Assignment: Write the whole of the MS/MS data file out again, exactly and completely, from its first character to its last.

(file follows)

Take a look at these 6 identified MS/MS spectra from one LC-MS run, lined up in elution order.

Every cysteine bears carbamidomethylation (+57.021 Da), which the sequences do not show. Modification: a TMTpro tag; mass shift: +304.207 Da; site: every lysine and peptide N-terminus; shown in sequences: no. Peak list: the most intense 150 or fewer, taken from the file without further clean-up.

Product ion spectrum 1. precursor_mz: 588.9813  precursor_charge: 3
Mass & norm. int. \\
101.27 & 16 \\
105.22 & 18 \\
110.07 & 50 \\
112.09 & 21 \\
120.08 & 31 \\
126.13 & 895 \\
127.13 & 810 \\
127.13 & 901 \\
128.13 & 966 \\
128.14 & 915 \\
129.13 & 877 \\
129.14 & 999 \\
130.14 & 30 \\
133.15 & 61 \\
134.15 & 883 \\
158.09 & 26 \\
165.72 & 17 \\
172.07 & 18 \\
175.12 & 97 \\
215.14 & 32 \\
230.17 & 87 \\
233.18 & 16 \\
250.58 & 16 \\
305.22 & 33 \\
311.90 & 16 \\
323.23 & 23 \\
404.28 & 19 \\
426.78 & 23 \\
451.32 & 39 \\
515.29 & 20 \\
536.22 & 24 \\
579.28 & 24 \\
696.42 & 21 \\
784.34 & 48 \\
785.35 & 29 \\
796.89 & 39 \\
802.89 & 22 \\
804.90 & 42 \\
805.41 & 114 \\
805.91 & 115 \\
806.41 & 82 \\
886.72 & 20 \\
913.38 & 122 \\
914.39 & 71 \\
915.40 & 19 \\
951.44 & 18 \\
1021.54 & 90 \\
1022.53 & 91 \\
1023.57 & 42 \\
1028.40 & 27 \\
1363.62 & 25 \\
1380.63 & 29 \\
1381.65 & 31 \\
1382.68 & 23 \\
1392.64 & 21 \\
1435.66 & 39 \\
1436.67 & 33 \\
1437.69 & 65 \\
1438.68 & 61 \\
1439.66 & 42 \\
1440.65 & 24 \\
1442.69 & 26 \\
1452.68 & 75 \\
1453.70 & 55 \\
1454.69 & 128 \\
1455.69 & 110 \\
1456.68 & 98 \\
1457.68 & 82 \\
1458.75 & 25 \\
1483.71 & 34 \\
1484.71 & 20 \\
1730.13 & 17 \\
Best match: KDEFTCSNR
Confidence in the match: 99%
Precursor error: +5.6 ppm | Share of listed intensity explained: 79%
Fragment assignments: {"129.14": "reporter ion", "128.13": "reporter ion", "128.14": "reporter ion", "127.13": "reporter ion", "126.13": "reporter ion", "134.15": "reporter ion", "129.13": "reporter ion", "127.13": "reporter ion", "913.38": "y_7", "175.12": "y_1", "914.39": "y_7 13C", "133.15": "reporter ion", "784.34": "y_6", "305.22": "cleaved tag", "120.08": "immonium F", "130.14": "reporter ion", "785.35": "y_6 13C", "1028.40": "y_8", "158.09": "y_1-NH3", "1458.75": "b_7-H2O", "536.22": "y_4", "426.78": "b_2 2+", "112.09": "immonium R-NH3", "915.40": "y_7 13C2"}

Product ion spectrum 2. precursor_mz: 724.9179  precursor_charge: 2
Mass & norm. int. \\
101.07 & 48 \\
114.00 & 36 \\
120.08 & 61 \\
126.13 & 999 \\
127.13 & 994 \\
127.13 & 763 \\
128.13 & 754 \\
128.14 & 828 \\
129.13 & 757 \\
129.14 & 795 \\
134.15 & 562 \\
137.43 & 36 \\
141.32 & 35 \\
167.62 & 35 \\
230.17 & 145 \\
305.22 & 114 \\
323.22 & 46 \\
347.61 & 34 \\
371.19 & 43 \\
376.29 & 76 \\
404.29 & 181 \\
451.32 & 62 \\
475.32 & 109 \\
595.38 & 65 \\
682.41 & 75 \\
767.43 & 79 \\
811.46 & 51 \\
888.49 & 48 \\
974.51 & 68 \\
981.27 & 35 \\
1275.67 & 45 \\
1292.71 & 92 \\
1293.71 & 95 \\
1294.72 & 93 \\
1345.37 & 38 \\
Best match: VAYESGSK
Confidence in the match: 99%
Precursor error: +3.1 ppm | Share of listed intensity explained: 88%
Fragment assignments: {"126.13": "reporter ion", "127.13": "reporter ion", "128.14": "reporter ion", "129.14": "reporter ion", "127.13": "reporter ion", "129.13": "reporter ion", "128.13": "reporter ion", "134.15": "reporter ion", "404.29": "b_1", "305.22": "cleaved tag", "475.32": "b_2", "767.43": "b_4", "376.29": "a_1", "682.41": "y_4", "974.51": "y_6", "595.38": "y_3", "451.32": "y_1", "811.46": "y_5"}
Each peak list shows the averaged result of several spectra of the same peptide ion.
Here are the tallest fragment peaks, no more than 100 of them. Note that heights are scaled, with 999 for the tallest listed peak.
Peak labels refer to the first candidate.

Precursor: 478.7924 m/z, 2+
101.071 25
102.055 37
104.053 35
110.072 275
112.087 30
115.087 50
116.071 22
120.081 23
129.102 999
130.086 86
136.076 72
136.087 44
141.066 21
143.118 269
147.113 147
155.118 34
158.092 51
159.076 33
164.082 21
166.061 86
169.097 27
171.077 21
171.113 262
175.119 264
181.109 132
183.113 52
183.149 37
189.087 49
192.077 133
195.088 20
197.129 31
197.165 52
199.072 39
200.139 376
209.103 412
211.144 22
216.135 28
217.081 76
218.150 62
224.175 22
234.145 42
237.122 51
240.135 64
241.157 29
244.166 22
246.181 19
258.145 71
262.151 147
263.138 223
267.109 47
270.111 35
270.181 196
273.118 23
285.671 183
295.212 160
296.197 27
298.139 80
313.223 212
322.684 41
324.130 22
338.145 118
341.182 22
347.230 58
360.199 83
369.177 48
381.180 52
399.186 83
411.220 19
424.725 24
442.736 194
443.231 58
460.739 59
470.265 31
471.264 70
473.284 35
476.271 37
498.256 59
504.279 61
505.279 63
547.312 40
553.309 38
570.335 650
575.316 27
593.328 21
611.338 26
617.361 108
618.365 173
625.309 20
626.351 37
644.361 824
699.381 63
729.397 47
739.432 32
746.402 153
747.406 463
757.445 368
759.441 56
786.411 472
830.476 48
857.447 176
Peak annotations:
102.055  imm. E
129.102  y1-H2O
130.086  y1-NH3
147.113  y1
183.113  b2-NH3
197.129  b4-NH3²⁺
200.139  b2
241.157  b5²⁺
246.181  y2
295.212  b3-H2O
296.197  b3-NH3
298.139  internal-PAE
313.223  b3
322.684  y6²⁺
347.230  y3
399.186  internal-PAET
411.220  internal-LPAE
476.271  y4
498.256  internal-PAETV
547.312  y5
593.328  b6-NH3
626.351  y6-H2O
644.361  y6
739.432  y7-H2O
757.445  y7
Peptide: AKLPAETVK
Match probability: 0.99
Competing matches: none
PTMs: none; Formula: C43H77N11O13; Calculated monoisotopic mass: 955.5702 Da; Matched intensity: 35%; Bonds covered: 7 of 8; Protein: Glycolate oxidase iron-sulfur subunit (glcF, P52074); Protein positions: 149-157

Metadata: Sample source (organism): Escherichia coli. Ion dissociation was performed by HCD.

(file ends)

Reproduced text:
Take a look at these 6 identified MS/MS spectra from one LC-MS run, lined up in elution order.

Every cysteine bears carbamidomethylation (+57.021 Da), which the sequences do not show. Modification: a TMTpro tag; mass shift: +304.207 Da; site: every lysine and peptide N-terminus; shown in sequences: no. Peak list: the most intense 150 or fewer, taken from the file without further clean-up.

Product ion spectrum 1. precursor_mz: 588.9813  precursor_charge: 3
Mass & norm. int. \\
101.27 & 16 \\
105.22 & 18 \\
110.07 & 50 \\
112.09 & 21 \\
120.08 & 31 \\
126.13 & 895 \\
127.13 & 810 \\
127.13 & 901 \\
128.13 & 966 \\
128.14 & 915 \\
129.13 & 877 \\
129.14 & 999 \\
130.14 & 30 \\
133.15 & 61 \\
134.15 & 883 \\
158.09 & 26 \\
165.72 & 17 \\
172.07 & 18 \\
175.12 & 97 \\
215.14 & 32 \\
230.17 & 87 \\
233.18 & 16 \\
250.58 & 16 \\
305.22 & 33 \\
311.90 & 16 \\
323.23 & 23 \\
404.28 & 19 \\
426.78 & 23 \\
451.32 & 39 \\
515.29 & 20 \\
536.22 & 24 \\
579.28 & 24 \\
696.42 & 21 \\
784.34 & 48 \\
785.35 & 29 \\
796.89 & 39 \\
802.89 & 22 \\
804.90 & 42 \\
805.41 & 114 \\
805.91 & 115 \\
806.41 & 82 \\
886.72 & 20 \\
913.38 & 122 \\
914.39 & 71 \\
915.40 & 19 \\
951.44 & 18 \\
1021.54 & 90 \\
1022.53 & 91 \\
1023.57 & 42 \\
1028.40 & 27 \\
1363.62 & 25 \\
1380.63 & 29 \\
1381.65 & 31 \\
1382.68 & 23 \\
1392.64 & 21 \\
1435.66 & 39 \\
1436.67 & 33 \\
1437.69 & 65 \\
1438.68 & 61 \\
1439.66 & 42 \\
1440.65 & 24 \\
1442.69 & 26 \\
1452.68 & 75 \\
1453.70 & 55 \\
1454.69 & 128 \\
1455.69 & 110 \\
1456.68 & 98 \\
1457.68 & 82 \\
1458.75 & 25 \\
1483.71 & 34 \\
1484.71 & 20 \\
1730.13 & 17 \\
Best match: KDEFTCSNR
Confidence in the match: 99%
Precursor error: +5.6 ppm | Share of listed intensity explained: 79%
Fragment assignments: {"129.14": "reporter ion", "128.13": "reporter ion", "128.14": "reporter ion", "127.13": "reporter ion", "126.13": "reporter ion", "134.15": "reporter ion", "129.13": "reporter ion", "127.13": "reporter ion", "913.38": "y_7", "175.12": "y_1", "914.39": "y_7 13C", "133.15": "reporter ion", "784.34": "y_6", "305.22": "cleaved tag", "120.08": "immonium F", "130.14": "reporter ion", "785.35": "y_6 13C", "1028.40": "y_8", "158.09": "y_1-NH3", "1458.75": "b_7-H2O", "536.22": "y_4", "426.78": "b_2 2+", "112.09": "immonium R-NH3", "915.40": "y_7 13C2"}

Product ion spectrum 2. precursor_mz: 724.9179  precursor_charge: 2
Mass & norm. int. \\
101.07 & 48 \\
114.00 & 36 \\
120.08 & 61 \\
126.13 & 999 \\
127.13 & 994 \\
127.13 & 763 \\
128.13 & 754 \\
128.14 & 828 \\
129.13 & 757 \\
129.14 & 795 \\
134.15 & 562 \\
137.43 & 36 \\
141.32 & 35 \\
167.62 & 35 \\
230.17 & 145 \\
305.22 & 114 \\
323.22 & 46 \\
347.61 & 34 \\
371.19 & 43 \\
376.29 & 76 \\
404.29 & 181 \\
451.32 & 62 \\
475.32 & 109 \\
595.38 & 65 \\
682.41 & 75 \\
767.43 & 79 \\
811.46 & 51 \\
888.49 & 48 \\
974.51 & 68 \\
981.27 & 35 \\
1275.67 & 45 \\
1292.71 & 92 \\
1293.71 & 95 \\
1294.72 & 93 \\
1345.37 & 38 \\
Best match: VAYESGSK
Confidence in the match: 99%
Precursor error: +3.1 ppm | Share of listed intensity explained: 88%
Fragment assignments: {"126.13": "reporter ion", "127.13": "reporter ion", "128.14": "reporter ion", "129.14": "reporter ion", "127.13": "reporter ion", "129.13": "reporter ion", "128.13": "reporter ion", "134.15": "reporter ion", "404.29": "b_1", "305.22": "cleaved tag", "475.32": "b_2", "767.43": "b_4", "376.29": "a_1", "682.41": "y_4", "974.51": "y_6", "595.38": "y_3", "451.32": "y_1", "811.46": "y_5"}
Each peak list shows the averaged result of several spectra of the same peptide ion.
Here are the tallest fragment peaks, no more than 100 of them. Note that heights are scaled, with 999 for the tallest listed peak.
Peak labels refer to the first candidate.

Precursor: 478.7924 m/z, 2+
101.071 25
102.055 37
104.053 35
110.072 275
112.087 30
115.087 50
116.071 22
120.081 23
129.102 999
130.086 86
136.076 72
136.087 44
141.066 21
143.118 269
147.113 147
155.118 34
158.092 51
159.076 33
164.082 21
166.061 86
169.097 27
171.077 21
171.113 262
175.119 264
181.109 132
183.113 52
183.149 37
189.087 49
192.077 133
195.088 20
197.129 31
197.165 52
199.072 39
200.139 376
209.103 412
211.144 22
216.135 28
217.081 76
218.150 62
224.175 22
234.145 42
237.122 51
240.135 64
241.157 29
244.166 22
246.181 19
258.145 71
262.151 147
263.138 223
267.109 47
270.111 35
270.181 196
273.118 23
285.671 183
295.212 160
296.197 27
298.139 80
313.223 212
322.684 41
324.130 22
338.145 118
341.182 22
347.230 58
360.199 83
369.177 48
381.180 52
399.186 83
411.220 19
424.725 24
442.736 194
443.231 58
460.739 59
470.265 31
471.264 70
473.284 35
476.271 37
498.256 59
504.279 61
505.279 63
547.312 40
553.309 38
570.335 650
575.316 27
593.328 21
611.338 26
617.361 108
618.365 173
625.309 20
626.351 37
644.361 824
699.381 63
729.397 47
739.432 32
746.402 153
747.406 463
757.445 368
759.441 56
786.411 472
830.476 48
857.447 176
Peak annotations:
102.055  imm. E
129.102  y1-H2O
130.086  y1-NH3
147.113  y1
183.113  b2-NH3
197.129  b4-NH3²⁺
200.139  b2
241.157  b5²⁺
246.181  y2
295.212  b3-H2O
296.197  b3-NH3
298.139  internal-PAE
313.223  b3
322.684  y6²⁺
347.230  y3
399.186  internal-PAET
411.220  internal-LPAE
476.271  y4
498.256  internal-PAETV
547.312  y5
593.328  b6-NH3
626.351  y6-H2O
644.361  y6
739.432  y7-H2O
757.445  y7
Peptide: AKLPAETVK
Match probability: 0.99
Competing matches: none
PTMs: none; Formula: C43H77N11O13; Calculated monoisotopic mass: 955.5702 Da; Matched intensity: 35%; Bonds covered: 7 of 8; Protein: Glycolate oxidase iron-sulfur subunit (glcF, P52074); Protein positions: 149-157

Metadata: Sample source (organism): Escherichia coli. Ion dissociation was performed by HCD.